You could look at all those possible ranking schemes ( you might want to exclude some silly ones) and then see if there's a consensus of "most reactive".
After all, if you come up with a dozen definitions of "most reactive" and fluorine wins in all of them it's not unreasonable to conclude that it's the most reactive element.







« Last Edit: 24/10/2013 19:47:06 by Bored chemist »
 

Offline lightarrow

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Re: what is the most reactive element in the world?
« Reply #17 on: 25/10/2013 07:08:14 »
Did not is not the same as will not.
However, if you take a definition of the reactivity of an element as being the product of its price and the scrabble score  you can rank them by that.
You can choose from a huge range of definitions if you like and answer the question.

So, in order for the question to have a meaning, there must be a generally accepted definition of chemical reactivity- perhaps a loose one.
With fluorine, I think the consensus would be quite universal, but, in general, with a group of elements not containing F?
We *need* a definition.
 

Offline Bored chemist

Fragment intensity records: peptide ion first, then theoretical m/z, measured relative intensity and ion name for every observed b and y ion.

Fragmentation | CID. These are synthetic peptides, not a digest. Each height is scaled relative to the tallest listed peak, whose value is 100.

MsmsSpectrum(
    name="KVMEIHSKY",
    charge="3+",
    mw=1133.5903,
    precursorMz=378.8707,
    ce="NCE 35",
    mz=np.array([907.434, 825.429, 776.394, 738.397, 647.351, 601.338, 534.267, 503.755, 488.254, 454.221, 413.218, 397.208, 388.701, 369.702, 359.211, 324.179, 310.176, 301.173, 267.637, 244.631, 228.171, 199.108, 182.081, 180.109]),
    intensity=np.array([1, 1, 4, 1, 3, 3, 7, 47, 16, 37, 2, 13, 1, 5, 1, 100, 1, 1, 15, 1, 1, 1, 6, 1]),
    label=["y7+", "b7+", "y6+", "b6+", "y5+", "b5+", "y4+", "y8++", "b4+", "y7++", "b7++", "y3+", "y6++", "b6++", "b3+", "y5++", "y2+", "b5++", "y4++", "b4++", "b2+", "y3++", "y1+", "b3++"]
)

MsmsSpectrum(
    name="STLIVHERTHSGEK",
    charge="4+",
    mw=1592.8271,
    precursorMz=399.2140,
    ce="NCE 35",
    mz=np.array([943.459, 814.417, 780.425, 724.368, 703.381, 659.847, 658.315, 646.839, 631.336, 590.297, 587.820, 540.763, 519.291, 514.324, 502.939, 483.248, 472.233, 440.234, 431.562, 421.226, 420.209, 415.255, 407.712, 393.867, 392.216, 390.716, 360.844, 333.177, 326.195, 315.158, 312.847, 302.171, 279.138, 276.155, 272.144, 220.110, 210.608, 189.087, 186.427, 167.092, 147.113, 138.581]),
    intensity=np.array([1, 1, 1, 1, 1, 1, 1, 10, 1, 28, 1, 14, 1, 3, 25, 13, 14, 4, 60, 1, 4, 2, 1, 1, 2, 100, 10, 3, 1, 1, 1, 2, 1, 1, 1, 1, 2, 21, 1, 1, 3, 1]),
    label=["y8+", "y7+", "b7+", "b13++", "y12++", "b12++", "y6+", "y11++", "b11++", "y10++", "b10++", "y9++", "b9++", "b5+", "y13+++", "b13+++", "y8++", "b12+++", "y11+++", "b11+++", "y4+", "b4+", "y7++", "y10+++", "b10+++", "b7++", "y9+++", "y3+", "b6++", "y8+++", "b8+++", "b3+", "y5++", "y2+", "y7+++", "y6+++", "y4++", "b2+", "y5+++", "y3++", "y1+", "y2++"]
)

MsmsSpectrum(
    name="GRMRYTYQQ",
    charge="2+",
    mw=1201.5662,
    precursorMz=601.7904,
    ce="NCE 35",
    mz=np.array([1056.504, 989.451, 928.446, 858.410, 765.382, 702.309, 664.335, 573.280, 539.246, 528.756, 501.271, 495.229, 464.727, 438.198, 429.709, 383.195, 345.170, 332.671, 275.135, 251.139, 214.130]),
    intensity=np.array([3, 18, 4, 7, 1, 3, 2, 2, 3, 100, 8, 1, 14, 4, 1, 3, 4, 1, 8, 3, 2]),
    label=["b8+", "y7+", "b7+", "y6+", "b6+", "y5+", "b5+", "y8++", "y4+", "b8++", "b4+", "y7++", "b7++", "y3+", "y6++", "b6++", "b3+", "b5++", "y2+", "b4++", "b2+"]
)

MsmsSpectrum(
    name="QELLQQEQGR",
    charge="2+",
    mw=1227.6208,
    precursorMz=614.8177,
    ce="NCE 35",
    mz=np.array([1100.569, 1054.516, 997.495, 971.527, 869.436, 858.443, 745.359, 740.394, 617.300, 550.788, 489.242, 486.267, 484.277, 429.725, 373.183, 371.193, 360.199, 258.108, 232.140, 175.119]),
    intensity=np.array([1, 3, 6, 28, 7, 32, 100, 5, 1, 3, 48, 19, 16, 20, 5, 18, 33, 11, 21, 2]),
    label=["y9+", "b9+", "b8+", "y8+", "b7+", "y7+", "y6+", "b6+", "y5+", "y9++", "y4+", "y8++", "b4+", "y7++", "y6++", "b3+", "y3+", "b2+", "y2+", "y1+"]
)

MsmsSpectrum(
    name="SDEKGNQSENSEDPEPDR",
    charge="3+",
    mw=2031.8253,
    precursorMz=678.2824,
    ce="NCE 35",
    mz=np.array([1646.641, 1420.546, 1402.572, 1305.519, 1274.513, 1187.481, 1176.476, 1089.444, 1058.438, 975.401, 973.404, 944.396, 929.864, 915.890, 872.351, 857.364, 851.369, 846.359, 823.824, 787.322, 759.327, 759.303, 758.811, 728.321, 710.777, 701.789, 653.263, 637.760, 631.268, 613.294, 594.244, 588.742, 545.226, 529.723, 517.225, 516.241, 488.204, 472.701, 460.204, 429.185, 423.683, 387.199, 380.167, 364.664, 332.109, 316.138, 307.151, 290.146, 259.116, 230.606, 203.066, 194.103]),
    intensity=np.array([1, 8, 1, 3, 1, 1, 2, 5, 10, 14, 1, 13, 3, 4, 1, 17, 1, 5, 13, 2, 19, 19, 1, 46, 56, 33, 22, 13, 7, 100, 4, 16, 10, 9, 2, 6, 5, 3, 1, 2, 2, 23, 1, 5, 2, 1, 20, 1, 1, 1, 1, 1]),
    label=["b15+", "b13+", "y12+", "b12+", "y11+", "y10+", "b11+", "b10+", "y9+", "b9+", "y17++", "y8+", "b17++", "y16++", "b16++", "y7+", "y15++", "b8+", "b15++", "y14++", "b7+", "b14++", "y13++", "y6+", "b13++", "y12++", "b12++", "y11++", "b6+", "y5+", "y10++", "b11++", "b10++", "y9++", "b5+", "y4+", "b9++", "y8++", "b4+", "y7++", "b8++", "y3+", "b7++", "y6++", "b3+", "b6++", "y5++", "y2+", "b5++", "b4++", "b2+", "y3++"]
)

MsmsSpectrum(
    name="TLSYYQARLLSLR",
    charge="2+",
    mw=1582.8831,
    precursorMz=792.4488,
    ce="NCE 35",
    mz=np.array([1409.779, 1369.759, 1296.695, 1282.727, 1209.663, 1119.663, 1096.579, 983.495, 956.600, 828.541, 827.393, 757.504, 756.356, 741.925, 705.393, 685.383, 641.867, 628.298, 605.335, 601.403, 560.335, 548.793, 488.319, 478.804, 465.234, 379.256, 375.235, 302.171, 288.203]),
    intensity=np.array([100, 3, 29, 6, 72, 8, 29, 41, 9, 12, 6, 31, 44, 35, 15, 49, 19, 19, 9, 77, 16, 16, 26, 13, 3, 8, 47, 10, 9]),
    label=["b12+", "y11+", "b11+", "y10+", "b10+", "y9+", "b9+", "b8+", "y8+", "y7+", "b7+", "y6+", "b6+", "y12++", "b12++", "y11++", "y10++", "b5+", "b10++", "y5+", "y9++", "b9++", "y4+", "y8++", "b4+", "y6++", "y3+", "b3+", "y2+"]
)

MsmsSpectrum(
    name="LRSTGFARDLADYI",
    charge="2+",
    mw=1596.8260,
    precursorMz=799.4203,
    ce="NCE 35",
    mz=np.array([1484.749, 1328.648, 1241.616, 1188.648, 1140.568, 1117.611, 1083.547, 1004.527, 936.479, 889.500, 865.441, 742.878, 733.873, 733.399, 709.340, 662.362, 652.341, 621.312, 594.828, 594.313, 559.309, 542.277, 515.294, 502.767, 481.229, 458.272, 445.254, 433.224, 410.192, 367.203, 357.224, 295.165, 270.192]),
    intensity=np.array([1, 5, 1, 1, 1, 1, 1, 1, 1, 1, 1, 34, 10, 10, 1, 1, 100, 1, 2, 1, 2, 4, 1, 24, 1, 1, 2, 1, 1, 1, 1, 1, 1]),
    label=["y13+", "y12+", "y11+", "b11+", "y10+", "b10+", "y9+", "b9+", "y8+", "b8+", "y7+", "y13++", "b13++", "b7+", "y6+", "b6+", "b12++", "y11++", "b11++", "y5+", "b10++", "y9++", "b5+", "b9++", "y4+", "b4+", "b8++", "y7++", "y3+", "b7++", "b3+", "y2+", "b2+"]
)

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Re: what is the most reactive element in the world?
« Reply #18 on: 25/10/2013 18:21:11 »
Did not is not the same as will not.
However, if you take a definition of the reactivity of an element as being the product of its price and the scrabble score  you can rank them by that.
You can choose from a huge range of definitions if you like and answer the question.

So, in order for the question to have a meaning, there must be a generally accepted definition of chemical reactivity- perhaps a loose one.
With fluorine, I think the consensus would be quite universal, but, in general, with a group of elements not containing F?
We *need* a definition.
The ones I gave are not copyrighted.
 

Offline lightarrow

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Re: what is the most reactive element in the world?
« Reply #19 on: 31/10/2013 19:01:18 »
With fluorine, I think the consensus would be quite universal, but, in general, with a group of elements not containing F?
We *need* a definition.
The ones I gave are not copyrighted.
Ok, but do most of chemists agree on it? If it's so, we could write it in wikipedia.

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Re: what is the most reactive element in the world?
« Reply #19 on: 31/10/2013 19:01:18 »